If dama­ge occurs fre­quent­ly during the use of a pro­duct, the­re is pri­ma facie evi­dence of its defec­ti­ve­ness, even if this evi­dence has not been pro­vi­ded for the pro­duct at issue. The fre­quen­cy of faults in the affec­ted bat­ches alre­a­dy speaks for an objec­ti­ve safe­ty defect that could poten­ti­al­ly lead to dama­ge. Final­ly, the­re was fur­ther pri­ma facie evi­dence in favour of the cau­sa­li­ty bet­ween the defect and the dama­ge, becau­se pre­cis­e­ly the defect descri­bed in the defendant’s war­nings had occurred.

Hig­her Regio­nal Court (OLG) Zwei­brü­cken, Court decis­i­on of 30.08.2022 – 1 U 267/21

Self-responsible self-endangerment

A per­son who knows that his pro­duct may not be safe but uses it any­way can­not cla­im com­pen­sa­ti­on for the resul­ting dama­ge. The plain­ti­ff suf­fe­r­ed a deer acci­dent and attri­bu­ted this to a “wan­de­ring bra­king point” and thus a pro­duct defect in his motorbike.

This could not be estab­lished; simp­le wear and tear was also a pos­si­bi­li­ty. Fur­ther­mo­re, accor­ding to the Hig­her Regio­nal Court, the plain­ti­ff had alre­a­dy tried to repair the front bra­ke seve­ral times befo­re the acci­dent; the motor­bike had been in the work­shop a total of five times for this reason. After the last repair, the plain­ti­ff had not che­cked whe­ther the pro­blem had now been eli­mi­na­ted: The­r­e­fo­re, trust wort­hy of pro­tec­tion could not have ari­sen at all. As a dri­ving ins­truc­tor and expe­ri­en­ced motor­cy­clist, the plain­ti­ff should have been awa­re of the ext­ent of the pro­blem. Howe­ver, anyo­ne who “so reck­less­ly” puts hims­elf in dan­ger must bear the resul­ting dama­ges himself.

Pro­duct safety

Admi­nis­tra­ti­ve Court (VG) Sta­de, Court decis­i­on of 18.01.2023 – 6 A 296/20

Non-hazardous kne­a­ding slime

Some­ti­mes the mar­ket sur­veil­lan­ce aut­ho­ri­ties over­shoot the legal tar­get. This was also the case in this case, whe­re an importer of pla­s­ti­ci­ne as a children’s toy was pro­hi­bi­ted from con­ti­nuing to mar­ket the pro­duct. The back­ground was that the boron con­tent excee­ded the limit value of the EU Toys Direc­ti­ve (2009/48/EC).

Accor­ding to the Sta­de Admi­nis­tra­ti­ve Court, such a mea­su­re (based on Artic­le 16 (1) of the Mar­ket Sur­veil­lan­ce Ordi­nan­ce) requi­res a health risk, whe­re­as mere non-conformity with the Toys Direc­ti­ve is not suf­fi­ci­ent. Alt­hough the con­tents actual­ly excee­ded the limit values, the­re was no health risk whatsoe­ver. The­r­e­fo­re, the mar­ket sur­veil­lan­ce aut­ho­ri­ty should have first reques­ted the manu­fac­tu­rer to take coun­ter­me­a­su­res. A direct com­ple­te pro­hi­bi­ti­on of the pla­cing on the mar­ket was disproportionate.

Revi­si­on of the Pro­duct Safe­ty Regulation

Along the way, the frame­work con­di­ti­ons of pro­duct safe­ty law have chan­ged. The Pro­duct Safe­ty Regu­la­ti­on, which replaces the pre­vious direc­ti­ve, was published in the Offi­ci­al Jour­nal of the Euro­pean Uni­on on 23.05.2023 and appli­es from 13.12.2024.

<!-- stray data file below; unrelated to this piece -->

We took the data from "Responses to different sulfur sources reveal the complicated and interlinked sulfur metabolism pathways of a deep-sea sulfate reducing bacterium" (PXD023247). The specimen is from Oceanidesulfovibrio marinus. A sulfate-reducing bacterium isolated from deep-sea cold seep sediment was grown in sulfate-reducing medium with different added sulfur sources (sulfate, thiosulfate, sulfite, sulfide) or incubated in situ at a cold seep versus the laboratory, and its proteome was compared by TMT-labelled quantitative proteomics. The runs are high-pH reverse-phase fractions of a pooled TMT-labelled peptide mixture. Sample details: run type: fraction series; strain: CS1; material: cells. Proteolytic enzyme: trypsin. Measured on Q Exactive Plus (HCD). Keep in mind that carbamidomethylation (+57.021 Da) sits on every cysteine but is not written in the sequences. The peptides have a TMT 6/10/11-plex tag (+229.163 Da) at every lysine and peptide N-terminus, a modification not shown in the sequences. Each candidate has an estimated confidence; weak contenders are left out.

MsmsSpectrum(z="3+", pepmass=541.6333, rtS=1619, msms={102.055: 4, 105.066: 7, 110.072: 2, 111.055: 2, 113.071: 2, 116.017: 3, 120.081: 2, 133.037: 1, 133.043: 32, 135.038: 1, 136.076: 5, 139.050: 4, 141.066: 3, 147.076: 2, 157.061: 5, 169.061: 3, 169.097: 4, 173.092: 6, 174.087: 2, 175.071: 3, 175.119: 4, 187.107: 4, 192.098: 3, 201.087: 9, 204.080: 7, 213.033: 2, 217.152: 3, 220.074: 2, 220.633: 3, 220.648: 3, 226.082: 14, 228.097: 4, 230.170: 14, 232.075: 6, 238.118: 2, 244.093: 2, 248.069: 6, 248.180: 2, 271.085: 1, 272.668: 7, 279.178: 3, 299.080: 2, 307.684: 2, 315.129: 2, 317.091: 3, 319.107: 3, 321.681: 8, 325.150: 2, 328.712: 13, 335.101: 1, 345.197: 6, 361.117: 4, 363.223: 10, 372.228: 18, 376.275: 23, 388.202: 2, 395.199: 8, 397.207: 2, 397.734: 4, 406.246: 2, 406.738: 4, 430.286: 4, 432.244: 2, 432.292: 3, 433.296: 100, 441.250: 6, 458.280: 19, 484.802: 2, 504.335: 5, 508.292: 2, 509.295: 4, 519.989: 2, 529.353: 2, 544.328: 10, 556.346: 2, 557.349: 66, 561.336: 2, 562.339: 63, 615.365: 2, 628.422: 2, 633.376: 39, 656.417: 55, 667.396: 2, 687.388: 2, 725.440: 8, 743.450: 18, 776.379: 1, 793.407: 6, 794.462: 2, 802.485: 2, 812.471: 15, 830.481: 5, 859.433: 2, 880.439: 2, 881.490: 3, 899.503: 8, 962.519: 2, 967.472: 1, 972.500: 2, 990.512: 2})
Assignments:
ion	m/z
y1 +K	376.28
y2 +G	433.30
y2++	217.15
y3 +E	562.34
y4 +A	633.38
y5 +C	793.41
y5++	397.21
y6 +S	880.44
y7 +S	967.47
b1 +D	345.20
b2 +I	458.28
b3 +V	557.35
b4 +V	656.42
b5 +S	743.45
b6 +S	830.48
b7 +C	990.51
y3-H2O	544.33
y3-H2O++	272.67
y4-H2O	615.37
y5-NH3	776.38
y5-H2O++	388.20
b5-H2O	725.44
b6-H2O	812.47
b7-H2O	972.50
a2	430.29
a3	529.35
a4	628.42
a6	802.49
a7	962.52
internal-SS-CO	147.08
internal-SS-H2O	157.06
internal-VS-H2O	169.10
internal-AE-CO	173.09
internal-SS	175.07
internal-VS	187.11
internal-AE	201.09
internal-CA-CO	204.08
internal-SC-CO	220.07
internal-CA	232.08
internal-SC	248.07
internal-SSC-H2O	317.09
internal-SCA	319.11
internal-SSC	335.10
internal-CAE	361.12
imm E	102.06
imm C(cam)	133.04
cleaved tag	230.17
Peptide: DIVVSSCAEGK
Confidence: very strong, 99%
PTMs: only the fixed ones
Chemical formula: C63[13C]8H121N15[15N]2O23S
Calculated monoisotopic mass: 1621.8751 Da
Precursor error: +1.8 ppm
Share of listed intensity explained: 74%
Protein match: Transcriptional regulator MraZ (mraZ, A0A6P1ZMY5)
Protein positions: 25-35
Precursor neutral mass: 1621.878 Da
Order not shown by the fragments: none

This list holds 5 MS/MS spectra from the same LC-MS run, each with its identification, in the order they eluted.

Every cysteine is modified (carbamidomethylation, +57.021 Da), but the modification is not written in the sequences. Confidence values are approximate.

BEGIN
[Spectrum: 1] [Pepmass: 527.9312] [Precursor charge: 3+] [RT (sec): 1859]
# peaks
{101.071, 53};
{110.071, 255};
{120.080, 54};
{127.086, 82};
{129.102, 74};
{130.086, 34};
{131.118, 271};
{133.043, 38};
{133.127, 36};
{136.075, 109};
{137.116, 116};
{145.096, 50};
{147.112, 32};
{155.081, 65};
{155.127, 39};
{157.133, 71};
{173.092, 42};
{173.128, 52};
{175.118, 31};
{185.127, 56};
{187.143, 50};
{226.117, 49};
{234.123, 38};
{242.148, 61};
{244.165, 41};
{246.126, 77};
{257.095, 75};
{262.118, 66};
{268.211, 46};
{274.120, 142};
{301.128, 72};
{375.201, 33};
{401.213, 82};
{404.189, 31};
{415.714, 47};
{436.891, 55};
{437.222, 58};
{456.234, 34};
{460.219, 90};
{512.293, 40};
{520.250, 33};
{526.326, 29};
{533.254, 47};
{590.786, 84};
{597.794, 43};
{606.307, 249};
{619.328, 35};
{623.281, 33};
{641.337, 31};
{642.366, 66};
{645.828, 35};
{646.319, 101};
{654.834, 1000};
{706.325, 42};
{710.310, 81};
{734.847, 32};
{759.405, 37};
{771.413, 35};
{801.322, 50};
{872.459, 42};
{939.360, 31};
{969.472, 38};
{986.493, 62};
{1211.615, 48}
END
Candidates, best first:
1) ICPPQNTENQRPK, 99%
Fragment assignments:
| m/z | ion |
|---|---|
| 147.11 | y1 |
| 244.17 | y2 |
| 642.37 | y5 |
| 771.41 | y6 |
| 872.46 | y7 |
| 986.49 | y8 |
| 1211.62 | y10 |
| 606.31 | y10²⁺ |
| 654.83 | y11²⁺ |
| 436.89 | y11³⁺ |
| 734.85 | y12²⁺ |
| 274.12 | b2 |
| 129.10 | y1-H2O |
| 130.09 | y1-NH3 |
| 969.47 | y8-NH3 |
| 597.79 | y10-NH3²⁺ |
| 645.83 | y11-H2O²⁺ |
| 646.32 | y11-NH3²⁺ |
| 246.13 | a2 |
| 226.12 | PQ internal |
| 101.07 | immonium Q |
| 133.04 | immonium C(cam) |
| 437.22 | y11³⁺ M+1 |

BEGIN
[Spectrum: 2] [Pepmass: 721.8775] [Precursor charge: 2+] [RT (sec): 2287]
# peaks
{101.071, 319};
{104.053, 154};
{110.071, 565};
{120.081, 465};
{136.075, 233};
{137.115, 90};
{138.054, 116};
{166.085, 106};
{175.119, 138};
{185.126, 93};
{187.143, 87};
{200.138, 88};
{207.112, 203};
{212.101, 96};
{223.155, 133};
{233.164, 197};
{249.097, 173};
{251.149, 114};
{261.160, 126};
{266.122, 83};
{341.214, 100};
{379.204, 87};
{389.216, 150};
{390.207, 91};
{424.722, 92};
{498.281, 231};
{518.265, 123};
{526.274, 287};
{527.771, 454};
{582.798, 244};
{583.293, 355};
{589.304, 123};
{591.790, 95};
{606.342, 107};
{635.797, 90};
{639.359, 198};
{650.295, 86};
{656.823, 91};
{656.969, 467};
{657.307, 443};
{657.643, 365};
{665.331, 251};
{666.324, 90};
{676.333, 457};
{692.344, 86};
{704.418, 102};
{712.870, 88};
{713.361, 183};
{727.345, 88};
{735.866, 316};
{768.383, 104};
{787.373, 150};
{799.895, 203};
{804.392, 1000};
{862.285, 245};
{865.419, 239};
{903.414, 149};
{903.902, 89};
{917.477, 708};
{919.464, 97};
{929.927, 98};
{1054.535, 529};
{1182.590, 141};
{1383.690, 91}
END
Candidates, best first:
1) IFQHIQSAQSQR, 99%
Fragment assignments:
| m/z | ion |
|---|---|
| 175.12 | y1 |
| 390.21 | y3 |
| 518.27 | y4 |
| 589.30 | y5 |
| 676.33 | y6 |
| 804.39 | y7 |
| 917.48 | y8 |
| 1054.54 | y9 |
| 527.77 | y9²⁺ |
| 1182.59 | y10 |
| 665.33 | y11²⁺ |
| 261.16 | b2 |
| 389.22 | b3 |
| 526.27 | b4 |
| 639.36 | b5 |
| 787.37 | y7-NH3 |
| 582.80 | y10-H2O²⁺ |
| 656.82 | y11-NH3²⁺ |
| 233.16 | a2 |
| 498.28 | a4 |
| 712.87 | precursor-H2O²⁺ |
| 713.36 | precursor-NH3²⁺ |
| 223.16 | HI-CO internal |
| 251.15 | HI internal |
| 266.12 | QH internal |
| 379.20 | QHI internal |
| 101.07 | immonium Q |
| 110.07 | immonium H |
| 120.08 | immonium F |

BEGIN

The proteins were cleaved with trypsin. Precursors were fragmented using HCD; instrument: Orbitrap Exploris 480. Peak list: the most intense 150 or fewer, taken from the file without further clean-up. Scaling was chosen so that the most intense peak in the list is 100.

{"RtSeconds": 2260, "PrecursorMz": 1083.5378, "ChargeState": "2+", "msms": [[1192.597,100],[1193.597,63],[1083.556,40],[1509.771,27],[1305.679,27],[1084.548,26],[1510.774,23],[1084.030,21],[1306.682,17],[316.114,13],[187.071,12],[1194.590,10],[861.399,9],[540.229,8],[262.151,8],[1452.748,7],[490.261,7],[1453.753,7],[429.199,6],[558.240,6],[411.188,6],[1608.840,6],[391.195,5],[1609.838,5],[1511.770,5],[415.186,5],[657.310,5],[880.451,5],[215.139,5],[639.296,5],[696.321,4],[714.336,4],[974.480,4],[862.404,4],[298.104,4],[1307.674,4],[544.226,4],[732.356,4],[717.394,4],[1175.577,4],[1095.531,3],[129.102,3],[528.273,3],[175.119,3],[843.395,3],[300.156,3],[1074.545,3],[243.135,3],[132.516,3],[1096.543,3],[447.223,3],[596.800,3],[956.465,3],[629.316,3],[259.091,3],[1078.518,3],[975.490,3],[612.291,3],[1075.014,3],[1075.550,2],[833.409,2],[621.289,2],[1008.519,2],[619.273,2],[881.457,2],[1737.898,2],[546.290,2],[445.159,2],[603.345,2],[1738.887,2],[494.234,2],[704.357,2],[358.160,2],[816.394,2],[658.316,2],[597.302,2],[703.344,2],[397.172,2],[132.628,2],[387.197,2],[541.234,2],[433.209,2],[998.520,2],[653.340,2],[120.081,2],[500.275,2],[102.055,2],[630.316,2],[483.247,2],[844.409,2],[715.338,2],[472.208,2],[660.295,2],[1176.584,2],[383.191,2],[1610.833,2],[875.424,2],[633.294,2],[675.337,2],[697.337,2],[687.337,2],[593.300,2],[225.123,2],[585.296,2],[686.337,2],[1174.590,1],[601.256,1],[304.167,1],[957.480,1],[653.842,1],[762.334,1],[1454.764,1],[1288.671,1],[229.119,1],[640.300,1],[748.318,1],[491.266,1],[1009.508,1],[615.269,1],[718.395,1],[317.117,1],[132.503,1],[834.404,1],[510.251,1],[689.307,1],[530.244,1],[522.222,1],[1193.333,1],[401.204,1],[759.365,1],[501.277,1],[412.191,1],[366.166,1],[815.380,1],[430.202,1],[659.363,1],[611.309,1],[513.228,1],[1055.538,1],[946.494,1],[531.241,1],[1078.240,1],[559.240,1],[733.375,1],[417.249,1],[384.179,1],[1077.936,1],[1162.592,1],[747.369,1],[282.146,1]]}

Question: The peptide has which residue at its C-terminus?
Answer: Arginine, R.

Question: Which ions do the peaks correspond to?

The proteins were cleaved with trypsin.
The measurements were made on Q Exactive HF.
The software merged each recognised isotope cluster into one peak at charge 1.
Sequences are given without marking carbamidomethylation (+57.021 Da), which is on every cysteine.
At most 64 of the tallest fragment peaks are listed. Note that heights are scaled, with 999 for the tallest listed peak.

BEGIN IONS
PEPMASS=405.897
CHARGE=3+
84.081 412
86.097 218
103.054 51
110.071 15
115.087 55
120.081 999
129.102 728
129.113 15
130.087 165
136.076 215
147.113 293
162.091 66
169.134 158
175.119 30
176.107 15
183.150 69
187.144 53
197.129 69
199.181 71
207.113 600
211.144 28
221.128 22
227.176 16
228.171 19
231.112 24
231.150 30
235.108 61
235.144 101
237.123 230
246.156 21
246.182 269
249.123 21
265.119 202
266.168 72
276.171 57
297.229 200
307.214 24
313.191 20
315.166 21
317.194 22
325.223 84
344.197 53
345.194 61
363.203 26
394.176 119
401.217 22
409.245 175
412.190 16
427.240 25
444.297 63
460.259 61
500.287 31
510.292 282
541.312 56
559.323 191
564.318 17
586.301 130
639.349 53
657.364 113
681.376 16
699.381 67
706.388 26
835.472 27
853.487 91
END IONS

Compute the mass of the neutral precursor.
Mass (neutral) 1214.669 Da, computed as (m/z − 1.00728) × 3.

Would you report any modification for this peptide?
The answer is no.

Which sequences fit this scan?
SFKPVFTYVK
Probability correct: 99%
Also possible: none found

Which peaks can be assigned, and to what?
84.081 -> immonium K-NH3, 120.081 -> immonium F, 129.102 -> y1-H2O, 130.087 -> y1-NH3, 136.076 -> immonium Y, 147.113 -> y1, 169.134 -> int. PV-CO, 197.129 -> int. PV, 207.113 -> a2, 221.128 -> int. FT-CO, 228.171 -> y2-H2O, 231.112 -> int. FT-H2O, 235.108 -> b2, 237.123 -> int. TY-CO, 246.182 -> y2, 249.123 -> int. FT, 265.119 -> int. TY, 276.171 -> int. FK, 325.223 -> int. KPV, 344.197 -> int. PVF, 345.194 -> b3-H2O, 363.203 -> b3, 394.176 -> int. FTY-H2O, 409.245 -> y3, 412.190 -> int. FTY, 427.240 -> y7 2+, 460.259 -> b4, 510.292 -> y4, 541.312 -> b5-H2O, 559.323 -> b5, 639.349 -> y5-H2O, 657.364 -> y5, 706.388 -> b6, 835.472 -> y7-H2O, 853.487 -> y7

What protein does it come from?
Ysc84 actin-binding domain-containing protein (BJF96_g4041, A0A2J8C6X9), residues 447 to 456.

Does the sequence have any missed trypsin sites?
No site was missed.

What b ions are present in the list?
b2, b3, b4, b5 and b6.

Direct appli­ca­bi­li­ty ensu­res a maxi­mum degree of har­mo­ni­sa­ti­on in the EU and thus more legal cer­tain­ty for tho­se app­ly­ing the law, as trans­for­ma­ti­on into natio­nal law and thus sus­cep­ti­bi­li­ty to natio­nal dif­fe­ren­ces is no lon­ger neces­sa­ry. As in the past, howe­ver, the fine and penal­ty pro­vi­si­ons requi­red to enforce the law will be found in flan­king natio­nal laws, in Ger­ma­ny pro­ba­b­ly in the law on making pro­ducts available on the mar­ket (ProdSG).

Among other things, the defi­ni­ti­on of the safe pro­duct and the pla­cing on the mar­ket in the case of online trade are new. In future, all eco­no­mic ope­ra­tors will be sub­ject to exten­ded noti­fi­ca­ti­on and coope­ra­ti­on obli­ga­ti­ons vis-à-vis the mar­ket sur­veil­lan­ce aut­ho­ri­ties, which must be infor­med via the Euro­pean Commission’s Pro­duct Safe­ty Alert Busi­ness Gate­way tool if a pro­duct is found to be unsafe, irre­spec­ti­ve of the degree of risk iden­ti­fied. A so-called pro­duct respon­si­ble per­son must be estab­lished in the EU as a cont­act per­son for each pro­duct pla­ced on the market.

In addi­ti­on, the requi­re­ments for the imple­men­ta­ti­on of con­su­mer recalls have been har­mo­nis­ed and more incen­ti­ves have been crea­ted to make con­su­mer par­ti­ci­pa­ti­on in recall mea­su­res more attrac­ti­ve. In future, recalls must be initia­ted by an appro­pria­te­ly mark­ed let­ter, which must be writ­ten in all mem­ber sta­te lan­guages in which the respec­ti­ve pro­duct has been pla­ced on the mar­ket. Manu­fac­tu­r­ers will be obli­ged to use all available infor­ma­ti­on chan­nels, inclu­ding social media, to inform con­su­mers about a recall. In this con­text, they must not use tri­via­li­sing terms such as “vol­un­t­a­ry”, “pre­cau­tio­na­ry” or even “in rare/specific cases” in order not to mis­lead con­su­mers about the urgen­cy of a measure.

The imple­men­ted mecha­nisms, if imple­men­ted appro­pria­te­ly, will result in signi­fi­cant­ly increased con­su­mer pro­tec­tion and a noti­ceable inten­si­fi­ca­ti­on of mar­ket sur­veil­lan­ce acti­vi­ties. The short imple­men­ta­ti­on peri­od gives eco­no­mic actors rela­tively litt­le time to adapt their pro­ces­ses to the new requirements.